Progressive Keratoconus or Ectasia Treatment Plan
Keratoconus and pellucid marginal degenerations are genetically based ocular conditions and post surgical ectasia is an iatrogenic condition. These diseases are characterized by weakening of the front part of the eye that causes thinning and distortion. This distortion results in unevenness of the cornea and produces progressive near-sightedness and irregularity, which causes loss of vision when using eyeglasses. When eyeglasses fail to give enough vision, the the investigators use rigid contact lenses to create an artificial front eye surface. This improves visual acuity in many patients although they eventually fail either because they cannot be tolerated or the surface irregularity has become so severe that they are rejected. At this stage there is usually thinning and loss of clarity of the eye.
There has been no treatment for this other than corneal transplantation, a complex surgical procedure with a significant complication rate and a delay in visual recovery. The treatment the investigators wish to perform strengthens the front of the eye by a chemical reaction using light and riboflavin. This technique has been studied over a decade and is widely used throughout the world. The FDA approved multicenter American clinical study is being analyzed in anticipation of its submission to the FDA for PreMarket approval. Because this is a progressive condition, the investigators wish to be able to offer this on a limited basis to patients in need with vision loss.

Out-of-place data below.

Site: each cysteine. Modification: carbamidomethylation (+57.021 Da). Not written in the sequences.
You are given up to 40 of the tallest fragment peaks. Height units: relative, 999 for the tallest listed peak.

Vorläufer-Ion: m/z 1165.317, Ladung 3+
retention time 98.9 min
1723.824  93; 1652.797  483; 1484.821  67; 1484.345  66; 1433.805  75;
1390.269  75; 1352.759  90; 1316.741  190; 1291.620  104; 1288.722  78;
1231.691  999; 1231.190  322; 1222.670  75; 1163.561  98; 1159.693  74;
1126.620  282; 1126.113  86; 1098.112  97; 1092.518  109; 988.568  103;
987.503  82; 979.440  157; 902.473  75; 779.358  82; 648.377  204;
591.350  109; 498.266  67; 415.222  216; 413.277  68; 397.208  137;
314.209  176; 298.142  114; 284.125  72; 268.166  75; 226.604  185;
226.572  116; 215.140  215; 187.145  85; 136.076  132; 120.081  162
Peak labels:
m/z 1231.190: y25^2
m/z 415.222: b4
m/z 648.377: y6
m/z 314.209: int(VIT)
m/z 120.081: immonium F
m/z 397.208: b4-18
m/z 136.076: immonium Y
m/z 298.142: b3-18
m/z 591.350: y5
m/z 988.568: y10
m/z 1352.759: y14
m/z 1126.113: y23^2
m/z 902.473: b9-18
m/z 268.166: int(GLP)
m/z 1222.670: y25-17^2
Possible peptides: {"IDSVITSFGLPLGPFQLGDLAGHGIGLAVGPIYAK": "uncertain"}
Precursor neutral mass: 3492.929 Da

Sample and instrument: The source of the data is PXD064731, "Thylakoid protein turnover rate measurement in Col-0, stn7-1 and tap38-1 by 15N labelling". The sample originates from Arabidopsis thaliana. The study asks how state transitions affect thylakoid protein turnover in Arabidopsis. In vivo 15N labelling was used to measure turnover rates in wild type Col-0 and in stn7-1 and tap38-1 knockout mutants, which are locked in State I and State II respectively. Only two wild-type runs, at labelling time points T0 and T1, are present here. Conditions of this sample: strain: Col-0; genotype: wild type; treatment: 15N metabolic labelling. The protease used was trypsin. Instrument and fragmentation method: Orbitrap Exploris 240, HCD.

Any treatment that can delay or prevent corneal transplantation is of great benefit. The investigators believe the evidence is compelling that this treatment is the sole alternative to surgical transplantation.
Other: Riboflavin Solution
Device: UV-X Illumination System
|Study Type:||Expanded Access What is Expanded Access?|
|Official Title:||Increasing CrossLinking of Corneal Collagen in Eyes With Progressive Keratoconus or Ectasia|
|Study Start Date:||September 2010|
|Estimated Study Completion Date:||April 2012|
|Estimated Primary Completion Date:||April 2012 (Final data collection date for primary outcome measure)|
Other: Riboflavin Solution
Please refer to this study by its ClinicalTrials.gov identifier: NCT01384773
|Contact: MaEdylin Bautista, MDemail@example.com|
|United States, New York|
|Edward Harkness Eye Institute-Columbia University Medical Center|
|New York, New York, United States, 10032|
|Contact: MaEdylin Bautista, MD 212-305-5922 firstname.lastname@example.org|
|Principal Investigator: Stephen Trokel, MD|
|Sub-Investigator: Leejee Suh, MD|
|Sub-Investigator: George Florakis, MD|
|Principal Investigator:||Stephen L Trokel, MD||Columbia University, Department of Ophthalmology, College of Physicians and Surgeons|